Second generation Kinect sensor is coming to Windows
Microsoft announced at BUILD back in April that it would make its Kinect for Windows v2 sensor and Software Development Kit (SDK) available sometime this summer. Keeping true to its promise, developers can pre-order the Kinect for Windows v2 sensor. Those who do will be able to start building out solutions such as Windows Store apps for Kinect ahead of everyone else.
Acquisition would open a world of opportunities for Apple
Perhaps hinting at a future feature of its iPad, iPod touch, and iPad mini devices, it's being reported that Apple snatched up PrimeSense, a fabless semiconductor company in Israel that specializes in low-cost, high-performance 3D sensing and machine vision technologies. The start-up's technology is represented in more than 24 million devices around the world, including Microsoft's original Kinect sensor for the Xbox 360 console. It can also be found in 3D scanning applications like the Asus Xtion.
The company behind motion control software Flutter has been acquired by Google. Company CEO Navneet Dalal announced the acquisition on the Flutter website, thanking users and promising the continued availability of the app.
If you're unfamiliar with the service, think of Flutter as a software-only implementation of the Leap Motion. Hold your hand in front of your webcam and Flutter gives you basic control over your computer. You can skip tracks in Pandora, pause videos on Netflix or YouTube, or just wave at your computer for fun.
Let the inevitable comparisons to Minority Report begin.
How many technologies have you heard being compared to Minority Report style computing? More than you can count on one hand, most likely, and we have yet another candidate in Leap Motion with its 3D motion control technology. Hewlett-Packard (HP) will attempt to bring Leap Motion's technology to the mainstream by embedding it into select products as part of a new collaboration between these two companies.
Meticulous detail, motion-controlled swords and PC exclusivity: that's what noted sci-fi and historical fiction author Neal Stephenson is bringing to the table if his arena-style blade-dueling game, Clang, meets its $500k funding goal. Stephenson, you see, is sick of seeing guns, guns and more guns in games and he -- with the help of Subutai, his Seattle-based media company -- wants to bring back old-school sword duels in virtual form, all powered by Razer's Hydra motion controller.
Get ready to wave at your PC and welcome the motion control revolution on the desktop, Microsoft just made available the Kinect for Windows Software Development Kit (SDK) version 1.0 for download. After shedding its beta tag, the Kinect for Windows SDK now supports up to four Kinect sensors on a single computer, skeletal tracking, a Near Mode feature that lets the camera recognize objects just 40cm away, improved stability and audio, and API updates and enhancements.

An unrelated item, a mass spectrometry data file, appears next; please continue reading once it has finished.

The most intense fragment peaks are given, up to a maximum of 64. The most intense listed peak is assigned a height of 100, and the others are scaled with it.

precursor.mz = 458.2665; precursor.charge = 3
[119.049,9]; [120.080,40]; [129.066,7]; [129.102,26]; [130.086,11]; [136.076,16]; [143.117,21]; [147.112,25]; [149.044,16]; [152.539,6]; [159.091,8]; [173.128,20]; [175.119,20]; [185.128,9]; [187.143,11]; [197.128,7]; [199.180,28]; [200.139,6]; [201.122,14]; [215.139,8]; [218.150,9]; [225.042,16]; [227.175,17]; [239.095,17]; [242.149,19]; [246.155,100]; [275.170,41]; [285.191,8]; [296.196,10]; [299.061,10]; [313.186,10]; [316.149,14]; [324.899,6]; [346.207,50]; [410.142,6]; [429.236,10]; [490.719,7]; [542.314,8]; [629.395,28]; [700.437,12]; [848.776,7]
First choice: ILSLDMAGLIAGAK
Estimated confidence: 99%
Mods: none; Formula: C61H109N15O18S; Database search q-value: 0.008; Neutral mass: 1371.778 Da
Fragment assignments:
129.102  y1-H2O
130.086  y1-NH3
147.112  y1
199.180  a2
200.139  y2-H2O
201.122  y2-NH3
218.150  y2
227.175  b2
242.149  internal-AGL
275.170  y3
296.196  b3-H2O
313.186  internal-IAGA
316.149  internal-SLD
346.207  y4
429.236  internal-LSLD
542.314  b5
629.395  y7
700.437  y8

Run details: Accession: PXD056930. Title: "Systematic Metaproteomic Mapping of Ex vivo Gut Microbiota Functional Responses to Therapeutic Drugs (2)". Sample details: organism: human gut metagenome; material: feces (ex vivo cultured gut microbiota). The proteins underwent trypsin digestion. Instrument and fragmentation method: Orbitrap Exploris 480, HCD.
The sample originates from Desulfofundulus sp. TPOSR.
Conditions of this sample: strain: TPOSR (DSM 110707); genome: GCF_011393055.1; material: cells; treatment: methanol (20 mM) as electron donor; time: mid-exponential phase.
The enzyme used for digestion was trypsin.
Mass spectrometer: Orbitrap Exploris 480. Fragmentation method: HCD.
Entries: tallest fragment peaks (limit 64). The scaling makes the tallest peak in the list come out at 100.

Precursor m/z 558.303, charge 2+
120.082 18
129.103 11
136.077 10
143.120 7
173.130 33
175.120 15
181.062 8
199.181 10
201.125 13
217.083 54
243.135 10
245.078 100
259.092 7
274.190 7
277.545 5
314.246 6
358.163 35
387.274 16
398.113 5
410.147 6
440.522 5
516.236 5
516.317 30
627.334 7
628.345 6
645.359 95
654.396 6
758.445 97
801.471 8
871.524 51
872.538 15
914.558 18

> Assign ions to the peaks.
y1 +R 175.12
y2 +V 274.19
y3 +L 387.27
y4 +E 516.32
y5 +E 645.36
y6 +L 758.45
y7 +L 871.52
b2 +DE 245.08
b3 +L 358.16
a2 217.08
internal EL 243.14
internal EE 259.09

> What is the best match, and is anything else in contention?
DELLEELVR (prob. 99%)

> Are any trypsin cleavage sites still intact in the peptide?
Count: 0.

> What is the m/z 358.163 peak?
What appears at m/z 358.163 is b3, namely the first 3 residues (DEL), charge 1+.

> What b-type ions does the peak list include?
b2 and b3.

Update: This post originally didn't mention that it was Techie-Buzz.com that originally broke this story. Our apologies!
Microsoft spent E3 basically rubbing the Kinect in everybody's faces. The future of gaming lies in voice control and real-time head tracking, Microsoft proclaimed from its keynote pulpit. Bing Search! Kinect Labs! Bossing your squadmates around in Mass Effect 3! We were starting to think that the goliath from Redmond actually wanted to push gaming into the future.
Then a US trademark filing brought us back to reality. It's not about the future – it's about the cash.
It seems like every few weeks Microsoft thumps its chest over how many Kinect motion control cameras it's sold, and now we're being told that number is 10 million. If there was any remaining doubt that Kinect sales have been an "overwhelming success," as Microsoft put it, the rapid rise to double digit sales earned kudos from the Guinness World Records as the fastest-selling consumer electronics device. So much for the naysayers.
Microsoft's Kinect motion-sensing add-on for the Xbox 360 hasn't even been on the market for two months, yet we're already impressed with what the modding community has been able to do with the device. This is just the beginning, folks.
According to Eurogamer, an upcoming firmware release will improve the device's compression technology and depth sensor. As it currently stands, the Kinect detects movement at 30 frames per second at a 320x240 resolution, which is dictated by an artificial limit placed on the USB controller to use around 15MB/s even though it's capable of 35MB/s.
What Microsoft is trying to do is double the spec of the depth camera to 640x480 via a dashboard update. In theory, this could make the Kinect capable of detecting finger movements and hand rotations, which would open a whole new world for the modding community to play around with.
Maybe it's not the whole gimmick of motion controlled gaming that's holding you back from pairing your Xbox 360 console with a Kinect camera. Maybe, just maybe, you thought to yourself, "If only Microsoft made a Kinect laden with crystals and jacked up the price fourfold, then I'd be all in!"
If that sounds like you, then you're one lucky son-of-a-gun. Dutch website DSStyles.com is selling a customized Kinect plastered with over 5,000 genuine Swarovski crystals adhered to the front, back, and everywhere else.
"With over 5,000 pcs [of] genuine Swarovski crystals adhered, it can simply be acted as the sparkling light at night," DSStyles says. "Especially when playing the hottest game Kinect Dance, with these Swarovski crystals, it is just like dancing in the disco!"
Just like it, huh? In that case, at only $632, how could you not buy one?